# Data structure/algorithm to efficiently save weighted moving average

I'd like to sum up moving averages for a number of different categories when storing log records. Imagine a service that saves web server logs one entry at a time. Let's further imagine, we don't have access to the logged records. So we see them once but don't have access to them later on.

For different pages, I'd like to know

• the total number of hits (easy)
• a "recent" average (like one month or so)
• a "long term" average (over a year)

Is there any clever algorithm/data model that allows to save such moving averages without having to recalculate them by summing up huge quantities of data?

I don't need an exact average (exactly 30 days or so) but just trend indicators. So some fuzziness is not a problem at all. It should just make sure that newer entries are weighted higher than older ones.

One solution probably would be to auto-create statistics records for each month. However, I don't even need past month statistics, so this seems like overkill. And it wouldn't give me a moving average but rather swap to new values from month to month.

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An easy solution would be to keep an exponentially decaying total.

It can be calculated using the following formula:

``````newX = oldX * (p ^ (newT - oldT)) + delta
``````

where `oldX` is the old value of your total (at time `oldT`), `newX` is the new value of your total (at time `newT`); `delta` is the contribution of new events to the total (for example the number of hits today); `p` is less or equal to 1 and is the decay factor. If we take `p = 1`, then we have the total number of hits. By decreasing `p`, we effectively decrease the interval our total describes.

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Thanks. Would it make sense to use UNIX timestamps for `newT` and `oldT`, set `delta` to 1 (in order to evaluate the formula freshly for each new logged record)? –  Ortwin Gentz Nov 21 '11 at 13:55
Ortwin, sure, that is a good way to apply the formula. –  Rotsor Nov 21 '11 at 17:25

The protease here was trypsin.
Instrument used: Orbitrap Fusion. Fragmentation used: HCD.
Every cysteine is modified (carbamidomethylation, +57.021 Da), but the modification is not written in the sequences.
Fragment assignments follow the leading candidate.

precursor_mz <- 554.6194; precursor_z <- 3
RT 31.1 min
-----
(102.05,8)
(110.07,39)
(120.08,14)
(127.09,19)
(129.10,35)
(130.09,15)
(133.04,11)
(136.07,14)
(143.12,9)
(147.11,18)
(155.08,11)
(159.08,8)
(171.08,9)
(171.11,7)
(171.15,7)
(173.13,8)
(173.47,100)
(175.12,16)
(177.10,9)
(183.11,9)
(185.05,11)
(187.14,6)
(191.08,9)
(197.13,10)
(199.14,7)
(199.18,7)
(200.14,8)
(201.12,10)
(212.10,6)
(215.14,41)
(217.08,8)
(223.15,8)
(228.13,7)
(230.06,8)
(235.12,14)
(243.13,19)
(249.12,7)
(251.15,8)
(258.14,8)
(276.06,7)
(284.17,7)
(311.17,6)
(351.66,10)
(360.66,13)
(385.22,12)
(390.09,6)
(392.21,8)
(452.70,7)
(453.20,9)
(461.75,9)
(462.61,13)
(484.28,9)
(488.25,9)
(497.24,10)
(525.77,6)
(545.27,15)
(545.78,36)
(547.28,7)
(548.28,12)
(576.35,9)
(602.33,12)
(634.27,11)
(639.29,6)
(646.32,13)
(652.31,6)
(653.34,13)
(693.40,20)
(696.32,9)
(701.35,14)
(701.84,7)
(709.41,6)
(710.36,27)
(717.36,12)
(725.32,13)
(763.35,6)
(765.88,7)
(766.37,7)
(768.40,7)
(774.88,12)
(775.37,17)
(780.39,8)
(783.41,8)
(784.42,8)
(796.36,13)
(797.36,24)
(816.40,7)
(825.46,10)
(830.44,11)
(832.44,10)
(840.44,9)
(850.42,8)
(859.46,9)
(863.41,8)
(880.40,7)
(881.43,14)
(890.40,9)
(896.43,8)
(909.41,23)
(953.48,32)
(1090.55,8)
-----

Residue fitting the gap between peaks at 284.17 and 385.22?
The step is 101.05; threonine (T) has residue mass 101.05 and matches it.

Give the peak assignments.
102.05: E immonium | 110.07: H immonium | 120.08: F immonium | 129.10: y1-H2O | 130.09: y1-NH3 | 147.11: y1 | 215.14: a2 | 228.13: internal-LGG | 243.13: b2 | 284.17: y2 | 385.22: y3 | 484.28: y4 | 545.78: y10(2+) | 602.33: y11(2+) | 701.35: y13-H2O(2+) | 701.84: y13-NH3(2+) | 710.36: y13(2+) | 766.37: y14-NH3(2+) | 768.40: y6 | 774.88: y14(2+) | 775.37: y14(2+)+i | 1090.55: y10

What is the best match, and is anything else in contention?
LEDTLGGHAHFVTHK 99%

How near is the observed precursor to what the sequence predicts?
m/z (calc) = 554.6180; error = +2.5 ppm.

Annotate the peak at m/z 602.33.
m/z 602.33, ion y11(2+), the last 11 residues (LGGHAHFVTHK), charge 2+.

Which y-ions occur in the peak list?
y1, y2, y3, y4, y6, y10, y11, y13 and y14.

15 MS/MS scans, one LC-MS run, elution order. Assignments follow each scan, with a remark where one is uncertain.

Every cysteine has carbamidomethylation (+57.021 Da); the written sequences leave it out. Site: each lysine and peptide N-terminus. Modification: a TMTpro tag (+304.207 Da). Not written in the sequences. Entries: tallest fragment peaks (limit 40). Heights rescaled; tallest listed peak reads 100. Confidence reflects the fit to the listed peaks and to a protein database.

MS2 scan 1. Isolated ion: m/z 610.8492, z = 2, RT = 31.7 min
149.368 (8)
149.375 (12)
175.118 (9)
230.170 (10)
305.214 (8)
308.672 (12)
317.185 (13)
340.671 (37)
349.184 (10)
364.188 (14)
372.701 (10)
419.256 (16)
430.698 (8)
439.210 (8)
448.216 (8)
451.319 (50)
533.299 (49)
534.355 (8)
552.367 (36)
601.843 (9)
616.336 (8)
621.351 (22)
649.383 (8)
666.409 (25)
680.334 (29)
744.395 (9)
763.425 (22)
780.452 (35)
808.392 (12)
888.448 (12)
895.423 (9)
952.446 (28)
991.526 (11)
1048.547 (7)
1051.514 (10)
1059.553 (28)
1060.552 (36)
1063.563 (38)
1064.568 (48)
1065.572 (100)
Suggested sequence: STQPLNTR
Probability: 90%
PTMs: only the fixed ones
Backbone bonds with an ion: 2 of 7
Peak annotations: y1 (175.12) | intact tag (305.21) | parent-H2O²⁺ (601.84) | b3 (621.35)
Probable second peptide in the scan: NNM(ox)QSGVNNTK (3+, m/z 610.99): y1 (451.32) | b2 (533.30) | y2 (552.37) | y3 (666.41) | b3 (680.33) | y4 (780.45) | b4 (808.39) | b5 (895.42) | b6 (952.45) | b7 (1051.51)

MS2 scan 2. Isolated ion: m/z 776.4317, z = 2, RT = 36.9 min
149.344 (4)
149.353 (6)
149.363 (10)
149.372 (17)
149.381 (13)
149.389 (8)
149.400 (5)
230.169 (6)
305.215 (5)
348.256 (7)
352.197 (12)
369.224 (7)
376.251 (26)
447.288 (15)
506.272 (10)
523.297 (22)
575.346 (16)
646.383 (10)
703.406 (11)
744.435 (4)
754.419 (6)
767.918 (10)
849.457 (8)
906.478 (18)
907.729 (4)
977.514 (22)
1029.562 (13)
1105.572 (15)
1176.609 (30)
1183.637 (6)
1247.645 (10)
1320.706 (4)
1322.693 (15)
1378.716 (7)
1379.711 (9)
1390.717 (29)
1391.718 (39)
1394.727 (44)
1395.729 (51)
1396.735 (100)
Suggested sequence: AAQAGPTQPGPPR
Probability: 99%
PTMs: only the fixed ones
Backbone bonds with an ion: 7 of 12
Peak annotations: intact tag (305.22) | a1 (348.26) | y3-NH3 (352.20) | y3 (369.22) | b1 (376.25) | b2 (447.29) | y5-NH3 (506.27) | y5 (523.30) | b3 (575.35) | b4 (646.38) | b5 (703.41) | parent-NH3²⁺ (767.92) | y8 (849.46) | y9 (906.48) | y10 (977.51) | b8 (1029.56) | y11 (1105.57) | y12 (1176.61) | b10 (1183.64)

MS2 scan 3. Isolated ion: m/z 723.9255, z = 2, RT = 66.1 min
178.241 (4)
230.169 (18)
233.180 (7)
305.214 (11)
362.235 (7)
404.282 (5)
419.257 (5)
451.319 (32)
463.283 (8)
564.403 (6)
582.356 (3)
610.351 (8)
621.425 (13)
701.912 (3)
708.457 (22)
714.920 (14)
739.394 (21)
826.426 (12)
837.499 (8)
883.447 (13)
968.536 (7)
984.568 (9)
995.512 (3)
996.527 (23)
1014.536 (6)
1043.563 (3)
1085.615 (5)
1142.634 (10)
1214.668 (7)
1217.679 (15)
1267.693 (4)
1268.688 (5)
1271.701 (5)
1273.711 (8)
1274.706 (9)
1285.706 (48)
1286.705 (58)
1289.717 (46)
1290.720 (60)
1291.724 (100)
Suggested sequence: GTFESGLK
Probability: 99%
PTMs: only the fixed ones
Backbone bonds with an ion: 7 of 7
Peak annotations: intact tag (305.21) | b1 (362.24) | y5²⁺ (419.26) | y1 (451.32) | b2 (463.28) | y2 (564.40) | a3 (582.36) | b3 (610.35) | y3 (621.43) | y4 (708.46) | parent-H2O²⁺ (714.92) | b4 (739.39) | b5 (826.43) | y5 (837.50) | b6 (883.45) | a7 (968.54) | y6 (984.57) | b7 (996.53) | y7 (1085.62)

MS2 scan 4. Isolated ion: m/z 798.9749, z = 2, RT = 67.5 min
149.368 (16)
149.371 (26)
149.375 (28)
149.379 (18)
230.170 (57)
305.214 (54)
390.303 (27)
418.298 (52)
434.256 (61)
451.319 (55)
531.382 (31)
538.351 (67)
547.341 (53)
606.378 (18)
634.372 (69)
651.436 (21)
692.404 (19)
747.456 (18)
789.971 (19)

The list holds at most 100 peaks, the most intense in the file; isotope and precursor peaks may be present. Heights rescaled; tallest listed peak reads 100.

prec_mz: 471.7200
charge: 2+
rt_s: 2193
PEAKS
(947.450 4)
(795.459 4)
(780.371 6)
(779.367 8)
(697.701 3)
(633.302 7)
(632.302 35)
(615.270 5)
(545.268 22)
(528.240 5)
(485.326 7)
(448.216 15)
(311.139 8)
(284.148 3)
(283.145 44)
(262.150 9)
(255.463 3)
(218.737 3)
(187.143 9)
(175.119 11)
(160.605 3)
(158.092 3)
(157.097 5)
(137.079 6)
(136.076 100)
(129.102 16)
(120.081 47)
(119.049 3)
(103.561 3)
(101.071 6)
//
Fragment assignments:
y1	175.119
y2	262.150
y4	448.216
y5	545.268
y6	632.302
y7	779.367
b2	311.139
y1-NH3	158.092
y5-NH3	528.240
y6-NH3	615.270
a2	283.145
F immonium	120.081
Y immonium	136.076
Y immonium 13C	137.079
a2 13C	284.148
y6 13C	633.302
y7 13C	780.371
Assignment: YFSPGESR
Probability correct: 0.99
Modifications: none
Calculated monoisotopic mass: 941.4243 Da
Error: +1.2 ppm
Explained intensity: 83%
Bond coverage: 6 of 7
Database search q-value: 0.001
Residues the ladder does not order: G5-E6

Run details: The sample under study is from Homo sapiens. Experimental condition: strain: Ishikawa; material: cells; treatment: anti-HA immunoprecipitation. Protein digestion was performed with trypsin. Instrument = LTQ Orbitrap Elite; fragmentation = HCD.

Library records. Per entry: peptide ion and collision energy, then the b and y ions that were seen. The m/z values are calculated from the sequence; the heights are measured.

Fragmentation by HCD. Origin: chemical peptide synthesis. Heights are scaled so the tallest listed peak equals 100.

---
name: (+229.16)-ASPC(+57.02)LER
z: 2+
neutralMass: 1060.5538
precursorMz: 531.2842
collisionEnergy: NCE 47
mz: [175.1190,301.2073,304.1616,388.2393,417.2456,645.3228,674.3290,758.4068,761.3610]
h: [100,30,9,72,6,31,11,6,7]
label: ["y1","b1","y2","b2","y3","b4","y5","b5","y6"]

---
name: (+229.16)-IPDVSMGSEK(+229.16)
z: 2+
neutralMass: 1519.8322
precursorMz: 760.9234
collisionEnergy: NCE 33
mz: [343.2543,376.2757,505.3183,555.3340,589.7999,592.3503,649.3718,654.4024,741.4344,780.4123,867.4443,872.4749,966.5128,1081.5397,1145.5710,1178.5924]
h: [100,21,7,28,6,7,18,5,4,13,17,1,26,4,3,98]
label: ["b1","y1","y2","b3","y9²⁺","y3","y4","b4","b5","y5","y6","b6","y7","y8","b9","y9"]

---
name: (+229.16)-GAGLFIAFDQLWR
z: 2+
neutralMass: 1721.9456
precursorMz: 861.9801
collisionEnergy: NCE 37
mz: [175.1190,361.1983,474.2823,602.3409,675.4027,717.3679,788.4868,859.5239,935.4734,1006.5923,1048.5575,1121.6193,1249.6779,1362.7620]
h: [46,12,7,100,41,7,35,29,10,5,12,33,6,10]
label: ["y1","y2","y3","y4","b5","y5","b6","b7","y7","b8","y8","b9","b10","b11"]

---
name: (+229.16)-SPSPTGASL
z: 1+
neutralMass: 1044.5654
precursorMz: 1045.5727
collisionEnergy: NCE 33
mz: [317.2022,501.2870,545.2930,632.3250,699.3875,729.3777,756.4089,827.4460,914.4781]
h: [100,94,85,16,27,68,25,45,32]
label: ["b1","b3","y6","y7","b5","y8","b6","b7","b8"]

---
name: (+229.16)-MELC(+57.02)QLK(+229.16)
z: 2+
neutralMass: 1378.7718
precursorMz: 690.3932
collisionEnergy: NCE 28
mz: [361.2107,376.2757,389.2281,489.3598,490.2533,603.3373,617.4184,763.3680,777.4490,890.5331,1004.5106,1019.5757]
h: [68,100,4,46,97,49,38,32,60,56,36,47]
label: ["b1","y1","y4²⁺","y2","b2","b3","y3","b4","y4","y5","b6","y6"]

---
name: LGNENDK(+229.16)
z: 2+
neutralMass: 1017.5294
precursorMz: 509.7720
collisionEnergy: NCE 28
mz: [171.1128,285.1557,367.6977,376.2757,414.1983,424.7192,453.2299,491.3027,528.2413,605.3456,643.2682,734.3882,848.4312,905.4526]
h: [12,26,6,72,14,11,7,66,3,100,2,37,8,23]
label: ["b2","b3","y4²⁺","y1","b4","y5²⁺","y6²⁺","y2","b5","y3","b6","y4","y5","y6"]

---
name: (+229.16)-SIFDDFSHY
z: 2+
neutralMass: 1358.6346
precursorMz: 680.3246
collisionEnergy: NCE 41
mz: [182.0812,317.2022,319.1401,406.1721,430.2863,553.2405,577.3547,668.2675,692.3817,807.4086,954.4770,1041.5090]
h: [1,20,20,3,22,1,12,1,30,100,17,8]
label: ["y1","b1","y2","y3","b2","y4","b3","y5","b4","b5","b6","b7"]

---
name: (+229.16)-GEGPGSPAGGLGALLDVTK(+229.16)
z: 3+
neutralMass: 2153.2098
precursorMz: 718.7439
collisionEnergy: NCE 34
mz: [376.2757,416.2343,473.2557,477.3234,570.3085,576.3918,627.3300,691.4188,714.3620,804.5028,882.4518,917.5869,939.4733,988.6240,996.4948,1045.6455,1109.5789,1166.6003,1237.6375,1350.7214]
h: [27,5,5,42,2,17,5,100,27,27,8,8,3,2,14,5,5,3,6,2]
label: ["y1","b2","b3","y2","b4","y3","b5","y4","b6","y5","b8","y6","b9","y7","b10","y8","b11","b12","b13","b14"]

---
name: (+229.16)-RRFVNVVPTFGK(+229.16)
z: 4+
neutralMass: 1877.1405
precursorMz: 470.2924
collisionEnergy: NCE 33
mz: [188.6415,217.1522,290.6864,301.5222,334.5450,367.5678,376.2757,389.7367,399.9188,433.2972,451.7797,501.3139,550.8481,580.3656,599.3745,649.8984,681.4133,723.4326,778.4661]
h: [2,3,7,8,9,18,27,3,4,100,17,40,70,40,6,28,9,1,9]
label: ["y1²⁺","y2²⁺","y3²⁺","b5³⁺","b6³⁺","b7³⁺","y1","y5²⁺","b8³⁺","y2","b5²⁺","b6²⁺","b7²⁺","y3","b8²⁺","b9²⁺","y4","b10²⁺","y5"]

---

Seems to work great. Looks like `p=0.9` gives me a 10 time units average and `p=0.99` a 100 time units average. –  Ortwin Gentz Nov 22 '11 at 10:48
Great! By the way, don't forget to apply the formula with `delta = 0` when displaying the totals to the user. Otherwise, the user will be able to see stale values. –  Rotsor Nov 22 '11 at 11:39
Thanks, implemented the formula in the getter method. To log a new record I just have to add 1 to the value from the getter method. –  Ortwin Gentz Nov 22 '11 at 15:29

If all you really want is a smoothed value with a given time constant then the easiest thing is to use a single pole recursive IIR filter (aka AR or auto-regressive filter in time series analysis). This takes the form:

``````Xnew = k * X_old + (1 - k) * x
``````

where `X_old` is the previous smoothed value, `X_new` is the new smoothed value, x is the current data point and k is a factor which determines the time constant (usually a small value, < 0.1). You may need to determine the two k values (one value for "recent" and a smaller value for "long term") empirically, based on your sample rate, which ideally should be reasonably constant, e.g. one update per day.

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The constant sample rate is not given in my case since I want to avoid saving intermediary values during a timeframe (e.g. sum of records per day). So I'd like to evaluate the new values right when receiving a new log record. –  Ortwin Gentz Nov 21 '11 at 13:59